/Book Review: Evolutionary Psychopathology

Book Review: Evolutionary Psychopathology

I.

Evolutionary psychology is famous for having lots of stories that make sense but are hard to test. Psychiatry is famous for having mountains of experimental data but no idea what’s going on. Maybe if you added them together, they might make one healthy scientific field? Enter Evolutionary Psychopathology: A Unified Approach by psychology professor Marco del Giudice. It starts by presenting the theory of “life history strategies”. Then it uses the theory – along with a toolbox of evolutionary and genetic ideas – to shed new light on psychiatric conditions.

Some organisms have lots of low-effort offspring. Others have a few high-effort offspring. This was the basis of the old r/k selection theory. Although the details of that theory have come under challenge, the basic insight remains. A fish will lay 10,000 eggs, then go off and do something else. 9,990 will get eaten by sharks, but that still leaves enough for there to be plenty of fish in the sea. But an elephant will spend two years pregnant, three years nursing, and ten years doing at least some level of parenting, all to produce a single big, well-socialized, and high-prospect-of-life-success calf. These are two different ways of doing reproduction. In keeping with the usual evolutionary practice, del Giudice calls the fish strategy “fast” and the elephant strategy “slow”.

To oversimplify: fast strategies (think “live fast, die young”) are well-adapted for unpredictable dangerous environments. Each organism has a pretty good chance of randomly dying in some unavoidable way before adulthood; the species survives by sheer numbers. Fast organisms should grow up as quickly as possible in order to maximize the chance of reaching reproductive age before they unpredictably die. They should mate with anybody around, to maximize the chance of mating before they unpredictably die. They should ignore their offspring, since they expect most offspring to unpredictably die, and since they have too many to take care of anyway. They should be willing to take risks, since the downside (death without reproducing) is already their default expectation, and the upside (becoming one of the few individuals to give birth to the 10,000 offspring of the next generation) is high.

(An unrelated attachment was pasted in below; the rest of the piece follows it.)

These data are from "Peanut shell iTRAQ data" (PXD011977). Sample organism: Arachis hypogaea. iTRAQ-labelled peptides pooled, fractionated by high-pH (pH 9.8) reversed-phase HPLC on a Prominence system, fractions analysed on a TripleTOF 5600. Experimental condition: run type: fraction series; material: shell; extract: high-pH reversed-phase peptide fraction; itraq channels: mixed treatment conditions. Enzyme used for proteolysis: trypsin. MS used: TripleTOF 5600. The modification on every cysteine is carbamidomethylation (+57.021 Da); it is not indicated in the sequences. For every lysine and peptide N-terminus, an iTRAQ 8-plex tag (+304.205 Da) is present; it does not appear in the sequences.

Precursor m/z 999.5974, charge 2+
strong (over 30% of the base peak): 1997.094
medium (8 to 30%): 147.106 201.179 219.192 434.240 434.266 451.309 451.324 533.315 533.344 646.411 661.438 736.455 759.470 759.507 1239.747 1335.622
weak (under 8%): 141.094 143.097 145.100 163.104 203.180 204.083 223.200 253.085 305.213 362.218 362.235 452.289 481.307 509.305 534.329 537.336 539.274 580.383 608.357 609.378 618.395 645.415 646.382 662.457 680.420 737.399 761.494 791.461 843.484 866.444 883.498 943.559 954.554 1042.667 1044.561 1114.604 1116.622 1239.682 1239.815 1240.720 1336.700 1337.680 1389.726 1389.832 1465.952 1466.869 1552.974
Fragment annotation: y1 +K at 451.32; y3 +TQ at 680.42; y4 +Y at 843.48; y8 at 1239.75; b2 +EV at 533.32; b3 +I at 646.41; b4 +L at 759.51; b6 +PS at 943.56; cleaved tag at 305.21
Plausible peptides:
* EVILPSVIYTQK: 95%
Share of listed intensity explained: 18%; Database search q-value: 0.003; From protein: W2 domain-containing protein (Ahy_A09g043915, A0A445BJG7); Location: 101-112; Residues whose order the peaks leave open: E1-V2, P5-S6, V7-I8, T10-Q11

Slow strategies are well-adapted for safer environments, or predictable complex environments whose intricacies can be mastered with enough time and effort. Slow strategy animals may take a long time to grow up, since they need to achieve mastery before leaving their parents. They might be very picky maters, since they have all the time in the world to choose, will only have a few children each, and need to make sure each of those children has the best genes possible. They should work hard to raise their offspring, since each individual child represents a substantial part of the prospects of their genetic line. They should avoid risks, since the downside (death without reproducing) would be catastrophically worse than default, and the upside (giving birth to a few offspring of the next generation) is what they should expect anyway.

Del Giudice asks: what if life history strategies differ not just across species, but across individuals of the same species? What if this theory applied within the human population?

In line with animal research on pace-of-life syndromes, human research has shown that impulsivity, risk-taking, and sensation seeking, are systematically associated with fast life history traits such as early intercourse, early childbearing in females, unrestricted sociosexuality, larger numbers of sexual partners, reduced long-term mating orientation, and increased mortality. Future discounting and heightened mating competition reduce the benefits of reciprocal long-term relationships; in motivational terms, affiliation and reciprocity are downregulated, whereas status seeking and aggression are upregulated. The resulting behavioral pattern is marked by exploitative and socially antagonistic tendencies; these tendencies may be expressed in different forms in males and females, for example through physical versus relational aggression (Belsky et al 1991; Borowsky et al 2009; Brezina et al 2009; Chen & Vazsonyi 2011; Copping et al 2013a, 2013b, 2014a; Curry et al 2008; Dunkel & Decker 2010 […]

And:

Disgust sensitivity is another dimension of individual differences with links to the fast-slow continuum. To begin, high disgust sensitivity is broadly associated with measures of risk aversion. Moral and sexual disgust correlate with higher agreeableness, conscientiousness, and honesty-humility; and sexual disgust specifically predicts restricted sociosexuality (Al-Shawaf et al 2015; Sparks et al 2018; Tybur et al 2009, 2015; Tybur & de Vries 2013). These findings suggest that the disgust system is implicated in the regulation of life-history-related behaviors. In particular, sexual and moral disgust show the most consistent pattern of correlations with other indicators of slow strategies.